candle or not

Discussion in 'Incubating & Hatching Eggs' started by chick mad, May 16, 2009.

  1. chick mad

    chick mad New Egg

    May 16, 2009
    I don`t have a good look on my eggs. decided not to do it until the end.
    anyone o don`t candle?

    mum hen don`t. they eggs don`t explode on the nest, so why do it?
  2. fernandez0067

    fernandez0067 Chillin' With My Peeps

    Dec 2, 2008
    Many times the broody will reject the bad eggs and take them out from under her... so in a sense,... she does do the candling
  3. Davaroo

    Davaroo Poultry Crank

    Feb 4, 2007
    Leesville, SC
    Quote:There is some logic behind not candling.
    - You cant change things by doing it - eggs will hatch if fertile... and wont if infertile. No matter how much you shine a light on them, you cant change that.
    - You can damage them in the first week if you get heavy handed with it. They are very fraglie then.
    - If using an incubator, you can disturb conditions if you do it too much... and you risk damage from accidents in handling if you use an external candler. The commercial hatcheries dont do it until the the 18th day, and then only to reserve the hatchers for those eggs liable to actually hatch.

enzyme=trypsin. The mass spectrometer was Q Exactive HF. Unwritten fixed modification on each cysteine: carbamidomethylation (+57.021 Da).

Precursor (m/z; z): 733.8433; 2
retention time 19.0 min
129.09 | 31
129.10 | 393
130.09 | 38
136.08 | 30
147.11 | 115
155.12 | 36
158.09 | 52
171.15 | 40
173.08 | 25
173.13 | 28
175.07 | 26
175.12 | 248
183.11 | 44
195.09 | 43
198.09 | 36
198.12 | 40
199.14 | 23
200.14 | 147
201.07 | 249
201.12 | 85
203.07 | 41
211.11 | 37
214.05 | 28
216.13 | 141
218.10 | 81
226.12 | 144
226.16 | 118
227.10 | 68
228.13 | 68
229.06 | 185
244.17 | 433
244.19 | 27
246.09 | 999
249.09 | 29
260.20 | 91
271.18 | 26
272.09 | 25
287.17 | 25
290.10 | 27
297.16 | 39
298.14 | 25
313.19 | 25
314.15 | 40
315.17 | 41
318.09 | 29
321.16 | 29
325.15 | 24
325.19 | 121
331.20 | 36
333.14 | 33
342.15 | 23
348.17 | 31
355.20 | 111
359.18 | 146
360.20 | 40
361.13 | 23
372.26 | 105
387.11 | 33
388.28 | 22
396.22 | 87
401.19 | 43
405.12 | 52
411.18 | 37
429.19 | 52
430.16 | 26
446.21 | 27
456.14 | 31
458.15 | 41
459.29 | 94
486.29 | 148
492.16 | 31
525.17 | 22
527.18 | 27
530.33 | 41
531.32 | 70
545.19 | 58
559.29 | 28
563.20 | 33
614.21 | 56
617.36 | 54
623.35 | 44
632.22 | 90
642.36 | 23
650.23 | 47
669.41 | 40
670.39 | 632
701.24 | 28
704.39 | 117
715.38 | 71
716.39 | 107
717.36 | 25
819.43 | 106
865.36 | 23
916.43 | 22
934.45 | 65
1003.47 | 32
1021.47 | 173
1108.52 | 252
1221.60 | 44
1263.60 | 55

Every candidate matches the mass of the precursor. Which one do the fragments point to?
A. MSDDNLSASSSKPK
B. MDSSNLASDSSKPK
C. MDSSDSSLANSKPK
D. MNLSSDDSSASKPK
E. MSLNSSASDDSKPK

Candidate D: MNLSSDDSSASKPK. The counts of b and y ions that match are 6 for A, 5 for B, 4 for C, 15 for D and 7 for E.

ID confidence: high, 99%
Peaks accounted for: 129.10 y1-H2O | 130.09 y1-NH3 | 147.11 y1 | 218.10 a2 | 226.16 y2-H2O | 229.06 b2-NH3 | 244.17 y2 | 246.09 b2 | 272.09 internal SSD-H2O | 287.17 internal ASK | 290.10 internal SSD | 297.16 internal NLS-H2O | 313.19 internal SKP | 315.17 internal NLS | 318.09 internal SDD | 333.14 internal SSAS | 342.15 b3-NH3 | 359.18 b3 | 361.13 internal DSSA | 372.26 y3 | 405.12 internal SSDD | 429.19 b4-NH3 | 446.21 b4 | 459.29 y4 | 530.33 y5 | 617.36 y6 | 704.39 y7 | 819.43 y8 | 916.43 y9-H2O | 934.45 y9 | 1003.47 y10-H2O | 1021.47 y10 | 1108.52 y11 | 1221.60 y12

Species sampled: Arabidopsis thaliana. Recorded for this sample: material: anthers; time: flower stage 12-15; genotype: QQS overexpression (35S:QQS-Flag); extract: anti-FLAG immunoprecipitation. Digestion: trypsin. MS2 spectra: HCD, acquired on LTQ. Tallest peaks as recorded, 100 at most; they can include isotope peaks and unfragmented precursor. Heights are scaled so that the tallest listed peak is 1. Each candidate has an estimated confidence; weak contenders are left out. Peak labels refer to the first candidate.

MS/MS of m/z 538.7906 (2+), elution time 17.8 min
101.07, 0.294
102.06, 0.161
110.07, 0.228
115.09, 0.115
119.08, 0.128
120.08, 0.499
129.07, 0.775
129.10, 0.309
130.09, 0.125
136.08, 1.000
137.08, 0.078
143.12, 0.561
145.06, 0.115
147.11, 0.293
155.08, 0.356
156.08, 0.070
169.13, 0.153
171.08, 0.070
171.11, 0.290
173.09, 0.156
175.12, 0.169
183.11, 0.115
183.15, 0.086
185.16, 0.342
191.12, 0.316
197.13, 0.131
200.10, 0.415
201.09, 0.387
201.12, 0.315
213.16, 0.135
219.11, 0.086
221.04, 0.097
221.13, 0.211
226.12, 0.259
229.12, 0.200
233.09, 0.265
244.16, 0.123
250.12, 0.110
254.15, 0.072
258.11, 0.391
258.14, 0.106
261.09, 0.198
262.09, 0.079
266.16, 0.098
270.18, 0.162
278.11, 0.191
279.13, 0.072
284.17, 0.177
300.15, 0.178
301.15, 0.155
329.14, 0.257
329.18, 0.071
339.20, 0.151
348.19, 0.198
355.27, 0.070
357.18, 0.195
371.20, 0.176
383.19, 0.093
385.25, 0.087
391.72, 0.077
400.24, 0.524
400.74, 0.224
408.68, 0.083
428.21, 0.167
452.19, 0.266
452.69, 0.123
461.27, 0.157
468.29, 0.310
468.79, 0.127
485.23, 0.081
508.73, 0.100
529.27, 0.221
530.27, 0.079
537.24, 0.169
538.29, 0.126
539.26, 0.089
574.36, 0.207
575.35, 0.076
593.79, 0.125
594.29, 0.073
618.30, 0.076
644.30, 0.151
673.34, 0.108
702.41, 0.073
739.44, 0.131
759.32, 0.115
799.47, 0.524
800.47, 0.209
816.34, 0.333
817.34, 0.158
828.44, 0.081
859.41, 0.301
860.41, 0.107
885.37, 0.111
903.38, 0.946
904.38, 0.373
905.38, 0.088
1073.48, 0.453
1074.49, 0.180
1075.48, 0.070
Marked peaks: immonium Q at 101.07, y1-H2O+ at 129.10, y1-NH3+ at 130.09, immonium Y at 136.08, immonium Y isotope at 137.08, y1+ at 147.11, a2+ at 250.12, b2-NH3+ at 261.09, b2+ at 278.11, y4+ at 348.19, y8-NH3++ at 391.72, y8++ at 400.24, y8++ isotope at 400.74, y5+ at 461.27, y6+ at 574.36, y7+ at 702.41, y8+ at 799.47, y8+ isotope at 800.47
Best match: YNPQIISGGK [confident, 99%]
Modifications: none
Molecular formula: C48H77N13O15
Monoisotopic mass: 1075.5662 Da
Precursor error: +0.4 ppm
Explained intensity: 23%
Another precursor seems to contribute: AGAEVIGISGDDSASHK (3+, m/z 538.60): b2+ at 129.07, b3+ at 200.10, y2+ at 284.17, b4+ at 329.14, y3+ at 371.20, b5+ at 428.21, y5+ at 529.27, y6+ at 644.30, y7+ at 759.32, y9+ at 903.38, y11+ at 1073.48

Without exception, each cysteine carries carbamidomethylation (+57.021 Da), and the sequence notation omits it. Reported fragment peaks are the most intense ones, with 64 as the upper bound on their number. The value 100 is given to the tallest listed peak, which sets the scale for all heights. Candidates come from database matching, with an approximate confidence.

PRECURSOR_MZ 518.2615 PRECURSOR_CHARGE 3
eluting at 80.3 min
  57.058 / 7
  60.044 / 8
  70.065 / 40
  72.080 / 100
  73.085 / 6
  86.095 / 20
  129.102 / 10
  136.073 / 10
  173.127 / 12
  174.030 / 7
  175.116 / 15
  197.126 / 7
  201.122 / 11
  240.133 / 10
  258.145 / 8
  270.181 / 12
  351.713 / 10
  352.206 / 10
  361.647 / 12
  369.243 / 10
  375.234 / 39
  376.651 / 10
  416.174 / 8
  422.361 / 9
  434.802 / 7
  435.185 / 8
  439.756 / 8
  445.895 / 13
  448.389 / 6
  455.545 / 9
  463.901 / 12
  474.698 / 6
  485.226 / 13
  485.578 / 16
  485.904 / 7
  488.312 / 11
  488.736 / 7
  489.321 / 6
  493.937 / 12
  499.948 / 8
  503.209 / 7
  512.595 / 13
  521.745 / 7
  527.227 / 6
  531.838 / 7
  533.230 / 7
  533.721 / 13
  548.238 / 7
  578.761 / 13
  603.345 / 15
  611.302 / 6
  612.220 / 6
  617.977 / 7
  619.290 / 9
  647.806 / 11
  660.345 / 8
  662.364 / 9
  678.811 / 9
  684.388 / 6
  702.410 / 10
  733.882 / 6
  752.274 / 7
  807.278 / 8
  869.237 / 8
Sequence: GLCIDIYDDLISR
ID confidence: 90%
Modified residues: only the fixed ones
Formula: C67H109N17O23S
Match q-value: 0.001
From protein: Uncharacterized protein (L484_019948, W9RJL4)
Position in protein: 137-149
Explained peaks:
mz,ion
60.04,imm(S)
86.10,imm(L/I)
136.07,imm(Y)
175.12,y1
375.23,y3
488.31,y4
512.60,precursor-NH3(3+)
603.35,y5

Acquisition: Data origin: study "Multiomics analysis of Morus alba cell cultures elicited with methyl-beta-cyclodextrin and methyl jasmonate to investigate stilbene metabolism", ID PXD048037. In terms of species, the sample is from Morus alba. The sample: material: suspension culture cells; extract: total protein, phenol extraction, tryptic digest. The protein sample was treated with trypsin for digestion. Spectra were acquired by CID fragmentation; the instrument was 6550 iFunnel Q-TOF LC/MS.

Probably the best reason to do it is to look for disease or other problems. Eggs can go bad or "die" because of bacterial infection and can potentially infect other eggs or even explode in extreme cases. So it is benficial to candle and look for this.
    Some are eager to remove "clears" at day 7(infertile eggs), and then feed them back to either themselves or the other animals. But I dont see the point unless they are damaged or diseased. Leaving them in offers a thermal buffering effect which, IMHO, exceeds any benefit from their removal.
    You can still feed them back after the hatch is over.
    Besides, I dont care to recall how many I've killed by judging them clear when candling - and they werent. This can be troubling and is a distinct possibility with heavy shelled eggs or those with dark pigmentation.

    Normally, candling when you set the eggs, once on the 7th day and once on the 14th is sufficient.


    But you are right, I've hatched successfully with no candling at all using only my eyes and nose. Once the wheels are in motion, you are committed, regardless.
    Last edited: May 16, 2009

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